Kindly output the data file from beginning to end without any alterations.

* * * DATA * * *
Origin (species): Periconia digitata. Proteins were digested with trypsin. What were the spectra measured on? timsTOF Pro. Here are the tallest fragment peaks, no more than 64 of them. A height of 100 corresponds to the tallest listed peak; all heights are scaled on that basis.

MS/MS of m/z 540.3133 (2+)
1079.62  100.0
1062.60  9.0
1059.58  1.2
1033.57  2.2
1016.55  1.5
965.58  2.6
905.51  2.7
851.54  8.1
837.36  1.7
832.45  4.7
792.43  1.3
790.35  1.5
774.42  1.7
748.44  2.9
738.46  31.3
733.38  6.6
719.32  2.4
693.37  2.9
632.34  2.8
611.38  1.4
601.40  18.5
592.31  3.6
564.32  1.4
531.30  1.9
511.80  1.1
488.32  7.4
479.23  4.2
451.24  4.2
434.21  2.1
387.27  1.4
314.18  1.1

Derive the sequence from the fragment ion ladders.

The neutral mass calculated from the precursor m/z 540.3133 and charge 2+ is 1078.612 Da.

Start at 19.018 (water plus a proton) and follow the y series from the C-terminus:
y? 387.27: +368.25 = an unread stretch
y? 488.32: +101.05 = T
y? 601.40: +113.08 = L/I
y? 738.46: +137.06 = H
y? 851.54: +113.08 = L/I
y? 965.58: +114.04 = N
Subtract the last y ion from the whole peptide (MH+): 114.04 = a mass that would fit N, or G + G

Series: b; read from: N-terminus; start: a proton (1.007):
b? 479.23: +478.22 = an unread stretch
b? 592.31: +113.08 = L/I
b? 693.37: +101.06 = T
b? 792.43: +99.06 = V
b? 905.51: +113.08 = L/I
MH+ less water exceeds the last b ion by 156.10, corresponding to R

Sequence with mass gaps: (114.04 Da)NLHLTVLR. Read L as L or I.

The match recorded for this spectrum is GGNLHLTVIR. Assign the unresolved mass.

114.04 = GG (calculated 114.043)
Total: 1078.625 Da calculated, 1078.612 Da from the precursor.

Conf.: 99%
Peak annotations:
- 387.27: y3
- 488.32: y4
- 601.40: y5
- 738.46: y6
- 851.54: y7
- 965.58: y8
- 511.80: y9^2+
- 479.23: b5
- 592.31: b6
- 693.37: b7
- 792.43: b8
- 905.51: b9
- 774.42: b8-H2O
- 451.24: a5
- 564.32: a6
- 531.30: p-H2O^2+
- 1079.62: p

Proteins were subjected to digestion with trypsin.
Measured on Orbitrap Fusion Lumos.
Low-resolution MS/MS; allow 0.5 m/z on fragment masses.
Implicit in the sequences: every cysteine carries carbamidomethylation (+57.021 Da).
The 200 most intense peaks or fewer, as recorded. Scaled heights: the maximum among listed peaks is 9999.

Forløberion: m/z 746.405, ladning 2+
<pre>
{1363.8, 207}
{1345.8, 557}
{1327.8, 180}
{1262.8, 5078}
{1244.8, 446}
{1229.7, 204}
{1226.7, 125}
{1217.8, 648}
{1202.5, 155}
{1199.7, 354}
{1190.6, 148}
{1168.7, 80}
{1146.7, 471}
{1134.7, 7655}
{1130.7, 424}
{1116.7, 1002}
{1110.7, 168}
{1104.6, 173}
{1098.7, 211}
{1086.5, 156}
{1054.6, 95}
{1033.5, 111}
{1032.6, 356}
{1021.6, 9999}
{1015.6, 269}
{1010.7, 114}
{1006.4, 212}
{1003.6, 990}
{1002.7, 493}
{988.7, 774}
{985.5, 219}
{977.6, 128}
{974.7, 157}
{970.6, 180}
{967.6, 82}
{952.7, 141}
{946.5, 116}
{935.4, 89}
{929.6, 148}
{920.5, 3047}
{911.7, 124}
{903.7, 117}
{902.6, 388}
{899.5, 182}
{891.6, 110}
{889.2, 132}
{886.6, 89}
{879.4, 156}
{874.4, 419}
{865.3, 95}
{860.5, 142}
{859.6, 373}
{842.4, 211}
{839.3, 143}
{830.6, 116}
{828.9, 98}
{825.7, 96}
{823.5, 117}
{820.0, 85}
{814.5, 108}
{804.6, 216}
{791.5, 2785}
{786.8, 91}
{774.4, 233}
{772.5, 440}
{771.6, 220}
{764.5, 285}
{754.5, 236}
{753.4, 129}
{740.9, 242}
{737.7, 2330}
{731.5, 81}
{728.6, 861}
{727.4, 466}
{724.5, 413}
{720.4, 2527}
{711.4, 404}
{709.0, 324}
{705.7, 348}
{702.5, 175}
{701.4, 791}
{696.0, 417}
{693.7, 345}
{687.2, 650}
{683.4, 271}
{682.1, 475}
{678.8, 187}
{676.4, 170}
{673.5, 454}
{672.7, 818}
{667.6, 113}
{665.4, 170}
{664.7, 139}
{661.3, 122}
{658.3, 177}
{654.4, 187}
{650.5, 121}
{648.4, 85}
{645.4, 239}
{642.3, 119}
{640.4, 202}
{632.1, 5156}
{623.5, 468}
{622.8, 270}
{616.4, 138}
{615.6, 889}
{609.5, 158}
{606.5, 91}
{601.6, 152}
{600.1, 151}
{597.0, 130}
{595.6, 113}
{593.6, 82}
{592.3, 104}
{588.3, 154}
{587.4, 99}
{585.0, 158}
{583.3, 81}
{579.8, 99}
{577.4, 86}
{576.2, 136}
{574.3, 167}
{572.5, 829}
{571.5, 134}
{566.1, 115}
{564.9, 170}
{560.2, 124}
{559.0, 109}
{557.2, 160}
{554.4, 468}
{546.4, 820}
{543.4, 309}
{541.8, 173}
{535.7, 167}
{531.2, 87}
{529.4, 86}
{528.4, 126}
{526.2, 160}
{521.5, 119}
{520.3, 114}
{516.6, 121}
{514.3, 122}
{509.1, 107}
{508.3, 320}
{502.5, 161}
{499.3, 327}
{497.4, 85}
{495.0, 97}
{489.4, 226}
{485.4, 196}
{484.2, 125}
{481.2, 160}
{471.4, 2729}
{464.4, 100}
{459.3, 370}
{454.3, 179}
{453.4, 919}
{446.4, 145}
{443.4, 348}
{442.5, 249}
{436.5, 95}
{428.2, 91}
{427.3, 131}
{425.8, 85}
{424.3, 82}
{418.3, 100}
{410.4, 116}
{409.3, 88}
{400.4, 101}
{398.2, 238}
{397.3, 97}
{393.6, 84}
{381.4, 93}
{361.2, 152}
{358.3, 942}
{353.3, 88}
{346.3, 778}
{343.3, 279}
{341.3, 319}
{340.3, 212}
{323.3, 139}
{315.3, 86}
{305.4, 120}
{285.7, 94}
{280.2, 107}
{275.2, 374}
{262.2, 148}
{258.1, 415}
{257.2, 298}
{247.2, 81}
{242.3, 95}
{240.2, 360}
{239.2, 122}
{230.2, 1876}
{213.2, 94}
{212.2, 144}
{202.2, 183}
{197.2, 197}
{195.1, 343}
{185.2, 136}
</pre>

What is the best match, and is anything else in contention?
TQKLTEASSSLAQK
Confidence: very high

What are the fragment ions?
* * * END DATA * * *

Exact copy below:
Origin (species): Periconia digitata. Proteins were digested with trypsin. What were the spectra measured on? timsTOF Pro. Here are the tallest fragment peaks, no more than 64 of them. A height of 100 corresponds to the tallest listed peak; all heights are scaled on that basis.

MS/MS of m/z 540.3133 (2+)
1079.62  100.0
1062.60  9.0
1059.58  1.2
1033.57  2.2
1016.55  1.5
965.58  2.6
905.51  2.7
851.54  8.1
837.36  1.7
832.45  4.7
792.43  1.3
790.35  1.5
774.42  1.7
748.44  2.9
738.46  31.3
733.38  6.6
719.32  2.4
693.37  2.9
632.34  2.8
611.38  1.4
601.40  18.5
592.31  3.6
564.32  1.4
531.30  1.9
511.80  1.1
488.32  7.4
479.23  4.2
451.24  4.2
434.21  2.1
387.27  1.4
314.18  1.1

Derive the sequence from the fragment ion ladders.

The neutral mass calculated from the precursor m/z 540.3133 and charge 2+ is 1078.612 Da.

Start at 19.018 (water plus a proton) and follow the y series from the C-terminus:
y? 387.27: +368.25 = an unread stretch
y? 488.32: +101.05 = T
y? 601.40: +113.08 = L/I
y? 738.46: +137.06 = H
y? 851.54: +113.08 = L/I
y? 965.58: +114.04 = N
Subtract the last y ion from the whole peptide (MH+): 114.04 = a mass that would fit N, or G + G

Series: b; read from: N-terminus; start: a proton (1.007):
b? 479.23: +478.22 = an unread stretch
b? 592.31: +113.08 = L/I
b? 693.37: +101.06 = T
b? 792.43: +99.06 = V
b? 905.51: +113.08 = L/I
MH+ less water exceeds the last b ion by 156.10, corresponding to R

Sequence with mass gaps: (114.04 Da)NLHLTVLR. Read L as L or I.

The match recorded for this spectrum is GGNLHLTVIR. Assign the unresolved mass.

114.04 = GG (calculated 114.043)
Total: 1078.625 Da calculated, 1078.612 Da from the precursor.

Conf.: 99%
Peak annotations:
- 387.27: y3
- 488.32: y4
- 601.40: y5
- 738.46: y6
- 851.54: y7
- 965.58: y8
- 511.80: y9^2+
- 479.23: b5
- 592.31: b6
- 693.37: b7
- 792.43: b8
- 905.51: b9
- 774.42: b8-H2O
- 451.24: a5
- 564.32: a6
- 531.30: p-H2O^2+
- 1079.62: p

Proteins were subjected to digestion with trypsin.
Measured on Orbitrap Fusion Lumos.
Low-resolution MS/MS; allow 0.5 m/z on fragment masses.
Implicit in the sequences: every cysteine carries carbamidomethylation (+57.021 Da).
The 200 most intense peaks or fewer, as recorded. Scaled heights: the maximum among listed peaks is 9999.

Forløberion: m/z 746.405, ladning 2+
<pre>
{1363.8, 207}
{1345.8, 557}
{1327.8, 180}
{1262.8, 5078}
{1244.8, 446}
{1229.7, 204}
{1226.7, 125}
{1217.8, 648}
{1202.5, 155}
{1199.7, 354}
{1190.6, 148}
{1168.7, 80}
{1146.7, 471}
{1134.7, 7655}
{1130.7, 424}
{1116.7, 1002}
{1110.7, 168}
{1104.6, 173}
{1098.7, 211}
{1086.5, 156}
{1054.6, 95}
{1033.5, 111}
{1032.6, 356}
{1021.6, 9999}
{1015.6, 269}
{1010.7, 114}
{1006.4, 212}
{1003.6, 990}
{1002.7, 493}
{988.7, 774}
{985.5, 219}
{977.6, 128}
{974.7, 157}
{970.6, 180}
{967.6, 82}
{952.7, 141}
{946.5, 116}
{935.4, 89}
{929.6, 148}
{920.5, 3047}
{911.7, 124}
{903.7, 117}
{902.6, 388}
{899.5, 182}
{891.6, 110}
{889.2, 132}
{886.6, 89}
{879.4, 156}
{874.4, 419}
{865.3, 95}
{860.5, 142}
{859.6, 373}
{842.4, 211}
{839.3, 143}
{830.6, 116}
{828.9, 98}
{825.7, 96}
{823.5, 117}
{820.0, 85}
{814.5, 108}
{804.6, 216}
{791.5, 2785}
{786.8, 91}
{774.4, 233}
{772.5, 440}
{771.6, 220}
{764.5, 285}
{754.5, 236}
{753.4, 129}
{740.9, 242}
{737.7, 2330}
{731.5, 81}
{728.6, 861}
{727.4, 466}
{724.5, 413}
{720.4, 2527}
{711.4, 404}
{709.0, 324}
{705.7, 348}
{702.5, 175}
{701.4, 791}
{696.0, 417}
{693.7, 345}
{687.2, 650}
{683.4, 271}
{682.1, 475}
{678.8, 187}
{676.4, 170}
{673.5, 454}
{672.7, 818}
{667.6, 113}
{665.4, 170}
{664.7, 139}
{661.3, 122}
{658.3, 177}
{654.4, 187}
{650.5, 121}
{648.4, 85}
{645.4, 239}
{642.3, 119}
{640.4, 202}
{632.1, 5156}
{623.5, 468}
{622.8, 270}
{616.4, 138}
{615.6, 889}
{609.5, 158}
{606.5, 91}
{601.6, 152}
{600.1, 151}
{597.0, 130}
{595.6, 113}
{593.6, 82}
{592.3, 104}
{588.3, 154}
{587.4, 99}
{585.0, 158}
{583.3, 81}
{579.8, 99}
{577.4, 86}
{576.2, 136}
{574.3, 167}
{572.5, 829}
{571.5, 134}
{566.1, 115}
{564.9, 170}
{560.2, 124}
{559.0, 109}
{557.2, 160}
{554.4, 468}
{546.4, 820}
{543.4, 309}
{541.8, 173}
{535.7, 167}
{531.2, 87}
{529.4, 86}
{528.4, 126}
{526.2, 160}
{521.5, 119}
{520.3, 114}
{516.6, 121}
{514.3, 122}
{509.1, 107}
{508.3, 320}
{502.5, 161}
{499.3, 327}
{497.4, 85}
{495.0, 97}
{489.4, 226}
{485.4, 196}
{484.2, 125}
{481.2, 160}
{471.4, 2729}
{464.4, 100}
{459.3, 370}
{454.3, 179}
{453.4, 919}
{446.4, 145}
{443.4, 348}
{442.5, 249}
{436.5, 95}
{428.2, 91}
{427.3, 131}
{425.8, 85}
{424.3, 82}
{418.3, 100}
{410.4, 116}
{409.3, 88}
{400.4, 101}
{398.2, 238}
{397.3, 97}
{393.6, 84}
{381.4, 93}
{361.2, 152}
{358.3, 942}
{353.3, 88}
{346.3, 778}
{343.3, 279}
{341.3, 319}
{340.3, 212}
{323.3, 139}
{315.3, 86}
{305.4, 120}
{285.7, 94}
{280.2, 107}
{275.2, 374}
{262.2, 148}
{258.1, 415}
{257.2, 298}
{247.2, 81}
{242.3, 95}
{240.2, 360}
{239.2, 122}
{230.2, 1876}
{213.2, 94}
{212.2, 144}
{202.2, 183}
{197.2, 197}
{195.1, 343}
{185.2, 136}
</pre>

What is the best match, and is anything else in contention?
TQKLTEASSSLAQK
Confidence: very high

What are the fragment ions?